“It must also be acknowledged that some people have irritations in their skin & superficial fascia, requiring something similar to skin rolling (but not so aggressively it causes pain).
“Anyway, I believe MANY if not MOST of the musculoskeletal problems experienced by most therapists could be resolved with proper manual & stretching therapy in a (comparatively) very short period of time. But I rarely meet a therapist who seems to know how to do the kind of work necessary to relax the chronic, excess muscle & nerve tension & stress (what I call C.E.M.&N.T.). …
“And although I recently took a 700 hour program from what was supposed to be one of THE top therapeutic schools in the country, they NEVER addressed these issues to any significant degree. So massage school education might well be VERY lacking in this regard, although I only directly experienced one school as a full time student.
“Yet any conversations with many massage school graduates reveal a similar situation.”
Preventive Longevity and Self Care Strategies for Massage & Bodywork Therapists.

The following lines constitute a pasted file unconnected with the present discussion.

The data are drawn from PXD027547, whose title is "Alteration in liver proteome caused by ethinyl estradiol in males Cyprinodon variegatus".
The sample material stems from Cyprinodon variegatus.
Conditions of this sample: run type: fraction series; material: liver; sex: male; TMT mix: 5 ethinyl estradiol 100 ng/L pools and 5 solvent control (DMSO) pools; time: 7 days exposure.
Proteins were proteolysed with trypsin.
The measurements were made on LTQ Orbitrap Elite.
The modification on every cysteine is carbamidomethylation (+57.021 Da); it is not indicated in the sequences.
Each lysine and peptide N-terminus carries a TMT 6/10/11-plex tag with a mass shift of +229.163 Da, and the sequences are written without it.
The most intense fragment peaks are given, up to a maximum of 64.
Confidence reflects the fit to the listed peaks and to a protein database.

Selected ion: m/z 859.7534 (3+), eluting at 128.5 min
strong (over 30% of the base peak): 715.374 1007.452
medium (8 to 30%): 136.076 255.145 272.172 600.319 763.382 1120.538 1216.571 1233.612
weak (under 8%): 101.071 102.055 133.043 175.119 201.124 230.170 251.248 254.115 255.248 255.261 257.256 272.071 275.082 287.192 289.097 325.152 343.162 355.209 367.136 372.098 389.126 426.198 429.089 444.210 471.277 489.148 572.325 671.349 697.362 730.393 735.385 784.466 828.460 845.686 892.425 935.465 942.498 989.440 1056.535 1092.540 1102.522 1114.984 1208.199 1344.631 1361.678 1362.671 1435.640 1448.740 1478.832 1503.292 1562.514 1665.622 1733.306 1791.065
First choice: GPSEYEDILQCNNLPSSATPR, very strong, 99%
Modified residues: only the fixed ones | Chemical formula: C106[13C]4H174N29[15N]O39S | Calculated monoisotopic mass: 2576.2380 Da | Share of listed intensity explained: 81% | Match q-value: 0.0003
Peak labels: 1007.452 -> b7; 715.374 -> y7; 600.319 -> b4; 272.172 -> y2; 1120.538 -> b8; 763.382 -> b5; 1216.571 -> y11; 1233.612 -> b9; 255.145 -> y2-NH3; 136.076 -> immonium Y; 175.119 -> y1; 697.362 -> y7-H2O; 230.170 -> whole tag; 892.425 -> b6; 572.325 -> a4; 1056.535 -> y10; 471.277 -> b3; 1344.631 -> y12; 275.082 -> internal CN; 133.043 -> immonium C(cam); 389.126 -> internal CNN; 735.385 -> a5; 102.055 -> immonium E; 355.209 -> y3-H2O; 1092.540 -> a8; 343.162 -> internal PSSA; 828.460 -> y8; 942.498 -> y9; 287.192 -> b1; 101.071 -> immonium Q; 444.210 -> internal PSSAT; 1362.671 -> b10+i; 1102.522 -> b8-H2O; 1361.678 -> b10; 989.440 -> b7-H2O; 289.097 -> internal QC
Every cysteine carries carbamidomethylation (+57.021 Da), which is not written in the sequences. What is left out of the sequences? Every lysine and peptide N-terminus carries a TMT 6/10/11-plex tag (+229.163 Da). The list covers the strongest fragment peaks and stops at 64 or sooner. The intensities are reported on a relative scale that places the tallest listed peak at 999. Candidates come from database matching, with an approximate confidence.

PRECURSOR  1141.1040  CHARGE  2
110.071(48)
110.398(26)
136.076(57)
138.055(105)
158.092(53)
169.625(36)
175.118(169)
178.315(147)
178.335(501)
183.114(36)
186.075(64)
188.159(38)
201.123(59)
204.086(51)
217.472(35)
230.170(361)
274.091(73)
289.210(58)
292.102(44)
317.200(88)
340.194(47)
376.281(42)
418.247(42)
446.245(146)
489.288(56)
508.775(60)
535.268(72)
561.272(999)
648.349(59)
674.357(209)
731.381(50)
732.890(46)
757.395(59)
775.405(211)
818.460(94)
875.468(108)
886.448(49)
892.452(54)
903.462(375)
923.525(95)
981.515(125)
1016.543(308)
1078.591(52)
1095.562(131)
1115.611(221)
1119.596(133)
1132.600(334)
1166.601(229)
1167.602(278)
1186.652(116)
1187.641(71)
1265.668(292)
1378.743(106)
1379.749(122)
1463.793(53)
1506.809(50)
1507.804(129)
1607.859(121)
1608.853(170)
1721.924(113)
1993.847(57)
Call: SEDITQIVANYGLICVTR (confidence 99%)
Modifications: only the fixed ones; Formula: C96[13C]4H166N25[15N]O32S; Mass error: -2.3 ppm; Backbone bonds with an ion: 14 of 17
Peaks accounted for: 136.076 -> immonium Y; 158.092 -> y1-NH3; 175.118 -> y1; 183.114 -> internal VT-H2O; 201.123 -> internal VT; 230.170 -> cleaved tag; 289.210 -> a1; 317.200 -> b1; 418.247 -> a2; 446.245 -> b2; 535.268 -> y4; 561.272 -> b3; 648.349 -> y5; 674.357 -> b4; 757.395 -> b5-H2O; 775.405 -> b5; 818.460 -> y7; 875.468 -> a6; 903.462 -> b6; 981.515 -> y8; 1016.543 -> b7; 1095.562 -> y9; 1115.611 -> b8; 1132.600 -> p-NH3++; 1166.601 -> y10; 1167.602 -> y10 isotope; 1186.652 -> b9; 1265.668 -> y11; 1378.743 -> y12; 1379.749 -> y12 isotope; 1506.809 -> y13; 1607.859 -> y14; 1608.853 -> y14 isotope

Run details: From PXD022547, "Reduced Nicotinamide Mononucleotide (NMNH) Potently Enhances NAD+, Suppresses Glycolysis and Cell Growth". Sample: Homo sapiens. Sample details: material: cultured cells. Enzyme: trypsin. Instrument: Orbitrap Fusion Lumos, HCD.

I have a description of he specifics of how we handle Self Care and Injury Prevention for Massage Therapists on a different page.
However, it’s important to note we do not feel nor observe these injuries are necessary, and if they do happen they are mostly very treatable. We do not believe there needs to be such a high rate of people leaving the field, especially not from physical injuries.
We teach therapists how to treat such soft tissue issues, and very few of them develop such injuries.
One benefit is if there are a lot of therapists getting burned our or injured, this can become a potential client base for properly trained therapists.
One could become The Therapist’s Therapist!
Thanks for Reading,
David Scott Lynn (DSL*)
* DSL: Your Hi-Touch Up-Link to the Inner-Net*
* Inner-Net: Your Psycho-Neuro-Musculo-Fascial System